The head of the European Central Bank says the economic recovery from the coronavirus pandemic “risks losing momentum” due to a second wave of infections and that more stimulus could be added if necessary.
“The second wave of the pandemic in Europe, notably in France, and the resulting new restrictions are adding to the uncertainty and weighing on the recovery,” Christine Lagarde said in an interview with the French newspaper Le Monde that was published on the central bank’s website.
“Since the rebound we saw over the summer, the recovery has been uneven, uncertain and incomplete and now risks losing momentum,” she said, adding that “the options in our toolbox have not been exhausted. If more has to be done, we will do more.”
The ECB is already supporting the economy with a pandemic emergency program of bond purchases that are pumping 1.35 trillion euros in newly created money into the economy, a step that lowers market borrowing costs and helps keep credit flowing to businesses.
Analysts think the bank may eventually add more stimulus due to weak inflation and slowing growth because of the upsurge in infections, and to help deal with any new restrictions on travel and activity that may be imposed by governments to slow the spread.
The bank holds its next policy meetings Oct. 29 and Dec. 10, but can act at any time. The bank foresees the eurozone economy shrinking by a total of eight per cent this year due to a sharp plunge during the worst of the lockdowns in March and April, followed by a recovery Lagarde describes as “uneven, uncertain and incomplete.”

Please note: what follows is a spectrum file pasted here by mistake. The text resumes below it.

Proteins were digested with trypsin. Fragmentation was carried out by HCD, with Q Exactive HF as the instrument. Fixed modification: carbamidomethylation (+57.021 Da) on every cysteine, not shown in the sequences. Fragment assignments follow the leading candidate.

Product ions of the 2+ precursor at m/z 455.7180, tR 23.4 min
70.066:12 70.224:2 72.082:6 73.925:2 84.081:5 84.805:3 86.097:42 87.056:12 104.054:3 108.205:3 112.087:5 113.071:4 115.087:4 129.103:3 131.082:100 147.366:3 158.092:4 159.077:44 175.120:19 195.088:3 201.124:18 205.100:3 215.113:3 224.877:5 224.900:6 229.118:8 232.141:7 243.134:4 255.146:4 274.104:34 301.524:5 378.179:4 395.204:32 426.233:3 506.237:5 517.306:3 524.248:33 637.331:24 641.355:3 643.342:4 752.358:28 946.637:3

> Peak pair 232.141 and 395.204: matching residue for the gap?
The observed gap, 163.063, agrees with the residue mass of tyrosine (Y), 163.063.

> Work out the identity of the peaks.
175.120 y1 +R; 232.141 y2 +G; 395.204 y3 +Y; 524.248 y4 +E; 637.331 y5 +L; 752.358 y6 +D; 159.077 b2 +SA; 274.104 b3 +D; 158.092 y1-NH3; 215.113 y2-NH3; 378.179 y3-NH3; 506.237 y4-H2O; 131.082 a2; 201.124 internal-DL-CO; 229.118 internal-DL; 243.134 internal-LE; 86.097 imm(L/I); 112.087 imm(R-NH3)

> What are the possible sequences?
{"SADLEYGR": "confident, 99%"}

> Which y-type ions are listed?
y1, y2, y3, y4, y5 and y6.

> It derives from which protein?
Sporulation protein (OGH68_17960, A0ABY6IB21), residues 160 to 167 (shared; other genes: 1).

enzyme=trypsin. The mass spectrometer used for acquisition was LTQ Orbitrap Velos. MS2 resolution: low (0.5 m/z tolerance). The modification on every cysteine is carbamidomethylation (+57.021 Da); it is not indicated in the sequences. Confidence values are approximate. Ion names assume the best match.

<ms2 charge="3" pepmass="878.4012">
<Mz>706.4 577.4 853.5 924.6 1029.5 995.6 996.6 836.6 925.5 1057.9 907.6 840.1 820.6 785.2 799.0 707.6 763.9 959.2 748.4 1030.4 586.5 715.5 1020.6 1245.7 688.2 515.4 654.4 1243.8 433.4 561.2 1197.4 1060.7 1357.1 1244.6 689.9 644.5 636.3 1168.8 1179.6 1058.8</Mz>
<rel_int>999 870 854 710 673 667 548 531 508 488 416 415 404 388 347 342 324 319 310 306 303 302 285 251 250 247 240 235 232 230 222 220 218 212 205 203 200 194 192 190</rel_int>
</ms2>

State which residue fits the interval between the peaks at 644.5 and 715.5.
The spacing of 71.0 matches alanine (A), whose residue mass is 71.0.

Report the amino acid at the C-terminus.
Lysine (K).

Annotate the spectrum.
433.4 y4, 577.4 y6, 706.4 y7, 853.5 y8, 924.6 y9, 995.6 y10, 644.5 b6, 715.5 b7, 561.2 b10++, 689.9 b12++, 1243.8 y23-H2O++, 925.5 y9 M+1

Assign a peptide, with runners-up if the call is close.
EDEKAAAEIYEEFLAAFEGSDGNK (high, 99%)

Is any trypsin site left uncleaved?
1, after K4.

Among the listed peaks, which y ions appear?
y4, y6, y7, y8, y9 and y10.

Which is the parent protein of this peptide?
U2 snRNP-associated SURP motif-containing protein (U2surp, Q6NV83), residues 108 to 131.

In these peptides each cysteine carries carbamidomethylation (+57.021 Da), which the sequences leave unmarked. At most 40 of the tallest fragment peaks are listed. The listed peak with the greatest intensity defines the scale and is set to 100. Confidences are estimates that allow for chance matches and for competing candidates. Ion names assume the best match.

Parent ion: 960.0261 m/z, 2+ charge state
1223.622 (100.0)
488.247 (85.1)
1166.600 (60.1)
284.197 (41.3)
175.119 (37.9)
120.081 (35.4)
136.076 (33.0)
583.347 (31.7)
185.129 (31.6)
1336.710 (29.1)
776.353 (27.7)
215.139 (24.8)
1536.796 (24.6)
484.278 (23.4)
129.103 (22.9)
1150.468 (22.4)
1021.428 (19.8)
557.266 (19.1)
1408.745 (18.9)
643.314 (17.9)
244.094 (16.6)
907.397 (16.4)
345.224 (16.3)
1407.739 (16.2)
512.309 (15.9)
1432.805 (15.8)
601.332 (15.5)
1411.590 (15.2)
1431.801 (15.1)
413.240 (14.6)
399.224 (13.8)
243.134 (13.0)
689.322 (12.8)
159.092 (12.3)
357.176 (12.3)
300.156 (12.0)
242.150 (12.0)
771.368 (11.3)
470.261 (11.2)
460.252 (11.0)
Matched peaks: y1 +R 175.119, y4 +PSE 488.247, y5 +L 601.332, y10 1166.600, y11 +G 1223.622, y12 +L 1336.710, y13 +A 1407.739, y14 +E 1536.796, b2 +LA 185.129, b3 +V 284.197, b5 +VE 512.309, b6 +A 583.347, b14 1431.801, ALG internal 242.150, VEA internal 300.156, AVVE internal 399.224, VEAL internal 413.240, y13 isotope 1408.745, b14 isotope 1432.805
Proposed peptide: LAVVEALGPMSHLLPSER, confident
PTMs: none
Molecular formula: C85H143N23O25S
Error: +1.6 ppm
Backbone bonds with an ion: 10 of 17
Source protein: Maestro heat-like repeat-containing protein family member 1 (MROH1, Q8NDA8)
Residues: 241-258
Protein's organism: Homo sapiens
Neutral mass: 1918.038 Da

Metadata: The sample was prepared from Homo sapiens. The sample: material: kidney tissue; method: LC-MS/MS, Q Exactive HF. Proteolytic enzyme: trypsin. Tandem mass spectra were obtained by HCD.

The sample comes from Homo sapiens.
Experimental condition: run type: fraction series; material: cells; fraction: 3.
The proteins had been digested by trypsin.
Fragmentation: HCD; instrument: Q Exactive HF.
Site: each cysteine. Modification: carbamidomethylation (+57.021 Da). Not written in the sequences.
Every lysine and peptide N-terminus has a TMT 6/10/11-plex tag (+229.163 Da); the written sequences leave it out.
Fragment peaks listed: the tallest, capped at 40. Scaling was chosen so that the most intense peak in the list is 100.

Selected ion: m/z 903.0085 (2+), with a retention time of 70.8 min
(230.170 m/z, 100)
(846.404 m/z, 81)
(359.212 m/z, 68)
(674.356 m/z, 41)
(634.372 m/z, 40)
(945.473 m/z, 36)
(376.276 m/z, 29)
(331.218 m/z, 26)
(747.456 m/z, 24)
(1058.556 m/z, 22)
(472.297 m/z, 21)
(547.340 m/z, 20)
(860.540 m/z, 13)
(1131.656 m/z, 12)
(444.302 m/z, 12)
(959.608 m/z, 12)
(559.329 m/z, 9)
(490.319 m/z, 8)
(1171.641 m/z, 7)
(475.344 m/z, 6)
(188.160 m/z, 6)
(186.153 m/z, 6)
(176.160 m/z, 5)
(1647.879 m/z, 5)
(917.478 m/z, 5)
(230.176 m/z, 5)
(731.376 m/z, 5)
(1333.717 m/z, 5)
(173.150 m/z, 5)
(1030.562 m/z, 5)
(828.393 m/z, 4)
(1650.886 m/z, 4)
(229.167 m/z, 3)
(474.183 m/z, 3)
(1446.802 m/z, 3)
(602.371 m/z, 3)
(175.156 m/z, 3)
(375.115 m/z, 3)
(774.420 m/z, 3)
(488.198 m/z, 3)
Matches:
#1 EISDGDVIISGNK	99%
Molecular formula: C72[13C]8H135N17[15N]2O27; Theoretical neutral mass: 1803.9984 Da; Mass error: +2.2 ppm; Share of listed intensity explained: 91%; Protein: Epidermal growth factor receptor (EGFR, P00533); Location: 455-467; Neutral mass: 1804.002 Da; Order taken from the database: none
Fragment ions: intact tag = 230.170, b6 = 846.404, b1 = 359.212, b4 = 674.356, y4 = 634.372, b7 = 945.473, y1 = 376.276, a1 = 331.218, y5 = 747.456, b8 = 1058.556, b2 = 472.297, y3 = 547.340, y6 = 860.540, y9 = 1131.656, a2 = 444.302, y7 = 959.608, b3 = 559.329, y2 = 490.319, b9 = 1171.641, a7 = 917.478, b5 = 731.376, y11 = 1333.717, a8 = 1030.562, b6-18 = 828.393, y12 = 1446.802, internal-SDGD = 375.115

Low inflation is one reason analysts who follow the bank think more stimulus is on the way. Annual inflation was minus 0.3 per cent in the 19-country eurozone in September, down from minus 0.2 per cent in August. While the negative figure has been influenced by one-time factors such as a cut in value-added tax in Germany, weak inflation also can be a sign of an underperforming economy. The ECB’s goal is below but close to two per cent.
In addition to the bond purchases, the ECB has held its interest rate benchmarks at record lows. It’s rate for short-term lending to banks is zero; for deposits left overnight from banks, the rate is negative 0.5 per cent. The negative rate means banks pay a penalty for leaving money at the central bank instead of lending it to business.
The ECB’s steps are credited with helping keep the coronavirus outbreak from turning into a crisis for financial markets. The stimulus has helped keep borrowing costs affordable for businesses and governments, supporting economic activity and keeping at bay fears of a financial meltdown like the one that threatened to break up the euro currency union from 2010-2015.